“People acting stupid can happen anywhere,” he said.

A return to broken windows policing?

When Pazen announced the program in 2021, critics said it would be a return to “broken windows policing,” which is the idea that making a large number of arrests for even the smallest infractions — like breaking windows — would improve crime in an area. Increasing police presence in already-marginalized communities would decrease trust, the critics said.

But a well-implemented hot spots policing should do the opposite, said Weisburd, the George Mason University professor. Investigating what makes a small geographic area attract crime and targeting the people committing high-level offenses should lower crime without impacting the broader neighborhood. Whether a hot spots program improves or worsens police legitimacy depends on how it is implemented, Weisburd said. There will be negative consequences if officers act disrespectfully or simply flood the area with arrests.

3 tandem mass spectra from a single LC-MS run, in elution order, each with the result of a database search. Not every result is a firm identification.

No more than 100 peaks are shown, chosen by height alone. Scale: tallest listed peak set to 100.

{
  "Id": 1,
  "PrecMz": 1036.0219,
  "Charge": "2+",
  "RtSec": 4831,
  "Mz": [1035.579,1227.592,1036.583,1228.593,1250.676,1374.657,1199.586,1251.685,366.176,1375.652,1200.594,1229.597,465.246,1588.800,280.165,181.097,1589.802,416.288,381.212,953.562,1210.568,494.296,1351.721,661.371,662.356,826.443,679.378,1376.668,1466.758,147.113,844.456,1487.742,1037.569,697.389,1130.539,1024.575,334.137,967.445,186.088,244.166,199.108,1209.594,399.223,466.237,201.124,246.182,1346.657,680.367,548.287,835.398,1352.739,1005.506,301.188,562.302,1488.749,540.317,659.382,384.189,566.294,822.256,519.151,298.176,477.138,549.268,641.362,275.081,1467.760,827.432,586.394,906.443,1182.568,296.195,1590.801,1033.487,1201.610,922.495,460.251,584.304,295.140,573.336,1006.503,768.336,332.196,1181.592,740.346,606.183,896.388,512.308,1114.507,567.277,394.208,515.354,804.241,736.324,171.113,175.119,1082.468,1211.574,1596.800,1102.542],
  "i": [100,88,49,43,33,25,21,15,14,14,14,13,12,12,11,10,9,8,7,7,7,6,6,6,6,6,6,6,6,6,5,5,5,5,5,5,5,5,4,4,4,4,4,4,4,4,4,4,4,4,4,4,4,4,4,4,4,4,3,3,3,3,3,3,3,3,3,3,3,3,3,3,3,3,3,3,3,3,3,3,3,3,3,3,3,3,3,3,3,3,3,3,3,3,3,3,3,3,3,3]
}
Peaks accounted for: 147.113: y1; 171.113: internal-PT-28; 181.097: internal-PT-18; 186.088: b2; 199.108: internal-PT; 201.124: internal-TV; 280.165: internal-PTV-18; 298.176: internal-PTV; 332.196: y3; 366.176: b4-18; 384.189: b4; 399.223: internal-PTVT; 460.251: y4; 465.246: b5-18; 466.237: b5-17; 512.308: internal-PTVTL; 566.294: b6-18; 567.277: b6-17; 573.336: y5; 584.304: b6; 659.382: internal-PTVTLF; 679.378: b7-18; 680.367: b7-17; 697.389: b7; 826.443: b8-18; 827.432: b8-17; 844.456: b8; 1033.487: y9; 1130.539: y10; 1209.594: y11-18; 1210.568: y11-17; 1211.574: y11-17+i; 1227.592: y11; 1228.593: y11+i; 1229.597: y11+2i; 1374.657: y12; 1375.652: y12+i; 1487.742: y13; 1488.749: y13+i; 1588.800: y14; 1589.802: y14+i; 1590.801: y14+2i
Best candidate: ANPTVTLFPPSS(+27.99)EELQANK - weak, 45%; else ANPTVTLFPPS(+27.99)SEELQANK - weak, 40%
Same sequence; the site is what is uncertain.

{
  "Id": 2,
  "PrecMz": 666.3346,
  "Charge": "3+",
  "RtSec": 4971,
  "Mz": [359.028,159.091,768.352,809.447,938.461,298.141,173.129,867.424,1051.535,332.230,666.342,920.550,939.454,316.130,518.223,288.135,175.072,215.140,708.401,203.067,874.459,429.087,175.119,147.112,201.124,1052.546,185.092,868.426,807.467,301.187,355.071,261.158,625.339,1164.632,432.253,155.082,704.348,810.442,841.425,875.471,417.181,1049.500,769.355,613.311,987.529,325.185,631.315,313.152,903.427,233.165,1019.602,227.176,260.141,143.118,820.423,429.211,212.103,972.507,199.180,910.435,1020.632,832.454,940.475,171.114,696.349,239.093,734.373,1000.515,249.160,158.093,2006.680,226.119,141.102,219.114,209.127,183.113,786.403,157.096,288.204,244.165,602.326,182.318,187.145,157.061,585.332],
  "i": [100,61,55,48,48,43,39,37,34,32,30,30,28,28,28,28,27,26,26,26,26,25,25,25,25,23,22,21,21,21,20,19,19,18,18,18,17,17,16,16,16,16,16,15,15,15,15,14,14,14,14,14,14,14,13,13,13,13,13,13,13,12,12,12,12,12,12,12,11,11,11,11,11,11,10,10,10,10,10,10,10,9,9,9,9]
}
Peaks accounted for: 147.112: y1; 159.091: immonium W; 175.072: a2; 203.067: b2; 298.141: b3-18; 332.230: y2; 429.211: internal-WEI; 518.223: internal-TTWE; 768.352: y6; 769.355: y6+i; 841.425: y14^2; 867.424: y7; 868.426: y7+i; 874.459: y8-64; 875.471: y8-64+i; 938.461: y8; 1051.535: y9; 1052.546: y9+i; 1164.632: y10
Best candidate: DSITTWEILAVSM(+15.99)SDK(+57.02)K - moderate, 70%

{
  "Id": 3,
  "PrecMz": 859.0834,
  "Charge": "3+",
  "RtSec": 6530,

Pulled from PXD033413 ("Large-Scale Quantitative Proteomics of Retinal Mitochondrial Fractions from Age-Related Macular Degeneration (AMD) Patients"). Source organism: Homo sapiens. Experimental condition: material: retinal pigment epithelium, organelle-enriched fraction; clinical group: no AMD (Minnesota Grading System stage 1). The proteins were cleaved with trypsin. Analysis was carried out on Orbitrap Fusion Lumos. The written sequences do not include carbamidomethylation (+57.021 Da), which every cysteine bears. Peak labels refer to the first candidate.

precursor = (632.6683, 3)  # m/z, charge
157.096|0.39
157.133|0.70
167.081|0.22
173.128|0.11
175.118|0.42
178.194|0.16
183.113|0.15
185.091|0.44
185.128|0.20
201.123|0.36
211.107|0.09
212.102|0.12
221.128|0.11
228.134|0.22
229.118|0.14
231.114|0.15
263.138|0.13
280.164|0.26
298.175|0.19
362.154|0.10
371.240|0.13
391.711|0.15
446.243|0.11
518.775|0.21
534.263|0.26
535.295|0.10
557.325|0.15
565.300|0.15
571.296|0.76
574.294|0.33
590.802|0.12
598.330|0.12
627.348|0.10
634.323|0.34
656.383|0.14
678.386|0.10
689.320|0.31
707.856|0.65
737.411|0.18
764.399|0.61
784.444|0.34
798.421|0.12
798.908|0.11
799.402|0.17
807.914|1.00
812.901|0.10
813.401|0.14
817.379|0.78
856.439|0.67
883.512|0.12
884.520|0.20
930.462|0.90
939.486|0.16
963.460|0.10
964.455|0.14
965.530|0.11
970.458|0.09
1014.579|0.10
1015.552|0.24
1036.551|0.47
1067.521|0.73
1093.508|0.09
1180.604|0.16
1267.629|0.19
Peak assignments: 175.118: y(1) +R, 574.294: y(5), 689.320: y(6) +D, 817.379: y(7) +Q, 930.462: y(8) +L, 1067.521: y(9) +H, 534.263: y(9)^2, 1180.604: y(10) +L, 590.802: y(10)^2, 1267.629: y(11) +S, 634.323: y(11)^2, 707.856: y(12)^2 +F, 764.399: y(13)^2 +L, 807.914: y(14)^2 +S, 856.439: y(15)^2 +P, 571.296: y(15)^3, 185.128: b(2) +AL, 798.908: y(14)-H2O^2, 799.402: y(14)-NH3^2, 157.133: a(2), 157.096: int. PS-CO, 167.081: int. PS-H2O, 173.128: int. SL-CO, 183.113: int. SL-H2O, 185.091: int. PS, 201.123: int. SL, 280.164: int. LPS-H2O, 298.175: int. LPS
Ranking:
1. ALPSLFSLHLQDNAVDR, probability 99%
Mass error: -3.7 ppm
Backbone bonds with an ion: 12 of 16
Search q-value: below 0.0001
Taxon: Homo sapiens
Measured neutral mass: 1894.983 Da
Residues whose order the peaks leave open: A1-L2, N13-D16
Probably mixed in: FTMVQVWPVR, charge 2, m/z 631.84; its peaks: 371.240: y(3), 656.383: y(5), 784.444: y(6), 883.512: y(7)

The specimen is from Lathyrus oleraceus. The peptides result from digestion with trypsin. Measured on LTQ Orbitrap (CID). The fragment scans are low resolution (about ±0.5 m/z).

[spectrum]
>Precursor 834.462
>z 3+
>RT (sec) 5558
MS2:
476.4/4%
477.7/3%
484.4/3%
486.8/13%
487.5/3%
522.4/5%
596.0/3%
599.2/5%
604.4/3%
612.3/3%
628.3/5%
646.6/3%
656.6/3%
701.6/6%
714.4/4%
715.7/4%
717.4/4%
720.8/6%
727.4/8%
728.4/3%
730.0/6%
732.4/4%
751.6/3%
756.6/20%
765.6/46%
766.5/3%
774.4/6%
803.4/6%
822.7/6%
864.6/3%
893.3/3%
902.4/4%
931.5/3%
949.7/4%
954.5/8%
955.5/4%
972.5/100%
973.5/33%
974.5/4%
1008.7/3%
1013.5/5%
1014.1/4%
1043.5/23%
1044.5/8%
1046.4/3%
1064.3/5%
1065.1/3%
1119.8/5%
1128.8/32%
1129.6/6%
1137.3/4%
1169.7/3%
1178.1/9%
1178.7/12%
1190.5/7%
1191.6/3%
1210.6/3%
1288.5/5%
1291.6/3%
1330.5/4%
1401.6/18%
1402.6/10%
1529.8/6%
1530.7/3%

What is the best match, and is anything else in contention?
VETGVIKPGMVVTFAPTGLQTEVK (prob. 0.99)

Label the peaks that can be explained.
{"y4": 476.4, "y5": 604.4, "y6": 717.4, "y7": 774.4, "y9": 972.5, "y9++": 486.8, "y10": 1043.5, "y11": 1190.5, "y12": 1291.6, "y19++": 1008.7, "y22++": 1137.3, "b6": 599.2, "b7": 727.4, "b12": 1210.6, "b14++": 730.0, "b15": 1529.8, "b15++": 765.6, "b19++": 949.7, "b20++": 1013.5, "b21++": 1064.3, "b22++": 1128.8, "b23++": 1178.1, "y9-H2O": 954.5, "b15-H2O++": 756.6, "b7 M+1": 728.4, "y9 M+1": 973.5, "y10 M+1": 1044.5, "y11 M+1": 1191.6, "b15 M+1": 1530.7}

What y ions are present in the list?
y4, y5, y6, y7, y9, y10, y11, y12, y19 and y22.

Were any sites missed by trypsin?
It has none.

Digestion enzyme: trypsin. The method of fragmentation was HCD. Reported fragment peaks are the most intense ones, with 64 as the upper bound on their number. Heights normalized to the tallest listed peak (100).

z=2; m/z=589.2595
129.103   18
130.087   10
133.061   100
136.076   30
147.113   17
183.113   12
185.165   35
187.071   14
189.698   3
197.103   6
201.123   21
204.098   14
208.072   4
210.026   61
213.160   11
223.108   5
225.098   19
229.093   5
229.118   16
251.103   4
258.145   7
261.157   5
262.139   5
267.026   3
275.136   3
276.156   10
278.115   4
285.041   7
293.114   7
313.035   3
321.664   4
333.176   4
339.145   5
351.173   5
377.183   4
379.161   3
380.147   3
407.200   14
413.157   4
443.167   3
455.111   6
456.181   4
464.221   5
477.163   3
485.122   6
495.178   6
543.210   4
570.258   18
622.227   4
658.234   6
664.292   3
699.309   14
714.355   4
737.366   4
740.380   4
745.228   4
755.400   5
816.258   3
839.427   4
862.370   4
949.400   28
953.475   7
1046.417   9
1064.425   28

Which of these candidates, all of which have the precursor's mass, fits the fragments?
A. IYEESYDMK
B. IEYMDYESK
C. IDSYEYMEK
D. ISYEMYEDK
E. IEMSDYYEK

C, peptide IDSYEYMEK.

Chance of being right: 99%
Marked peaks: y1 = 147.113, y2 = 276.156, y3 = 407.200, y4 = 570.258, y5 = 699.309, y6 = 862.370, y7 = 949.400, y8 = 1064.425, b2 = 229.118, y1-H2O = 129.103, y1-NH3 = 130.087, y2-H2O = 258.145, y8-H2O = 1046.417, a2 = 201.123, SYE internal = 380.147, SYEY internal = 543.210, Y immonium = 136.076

“If the police come in like an invading army, some of these problems can be exacerbated,” he said.

It’s difficult to examine whether that’s the case in Denver because the department could not provide the citywide number or types of arrests made in connection to the hot spots program. In District Four, police have made 218 felony arrests, recovered 63 illegally possessed firearms and recovered 105 stolen vehicles, according to department data.

Weisburd conducted an experiment from 2017 to 2020 in which teams of police officers were assigned to a total of 120 crime hot spots across three cities. Half of the teams received 40 hours of training about building trust and procedural justice while the other half did not. The researchers found that the trained officers made fewer arrests than the untrained ones, but that crime fell more in the trained officers’ hot spots. Surveys of residents found that those in the trained officers’ hot spots “were significantly less likely to perceive police as harassing or using unnecessary force” though there was no significant difference in attitudes of police legitimacy.